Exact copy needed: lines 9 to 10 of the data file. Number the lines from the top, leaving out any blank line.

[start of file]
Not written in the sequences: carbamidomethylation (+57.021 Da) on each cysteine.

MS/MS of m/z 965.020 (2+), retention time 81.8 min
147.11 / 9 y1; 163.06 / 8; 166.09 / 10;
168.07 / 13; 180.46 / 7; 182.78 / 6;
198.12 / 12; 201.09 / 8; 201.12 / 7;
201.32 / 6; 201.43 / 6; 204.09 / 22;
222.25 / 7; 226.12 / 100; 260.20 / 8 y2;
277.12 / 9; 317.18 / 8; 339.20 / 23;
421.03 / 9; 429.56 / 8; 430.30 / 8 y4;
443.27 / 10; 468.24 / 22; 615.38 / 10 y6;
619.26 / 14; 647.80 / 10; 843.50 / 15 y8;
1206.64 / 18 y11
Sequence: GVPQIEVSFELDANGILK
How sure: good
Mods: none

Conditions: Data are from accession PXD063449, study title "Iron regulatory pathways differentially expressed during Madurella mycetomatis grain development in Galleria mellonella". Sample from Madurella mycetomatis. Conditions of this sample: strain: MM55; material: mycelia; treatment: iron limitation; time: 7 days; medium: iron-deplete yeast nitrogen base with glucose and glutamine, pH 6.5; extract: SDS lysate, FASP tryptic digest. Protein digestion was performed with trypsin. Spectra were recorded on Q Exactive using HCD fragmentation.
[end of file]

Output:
421.03 / 9; 429.56 / 8; 430.30 / 8 y4;
443.27 / 10; 468.24 / 22; 615.38 / 10 y6;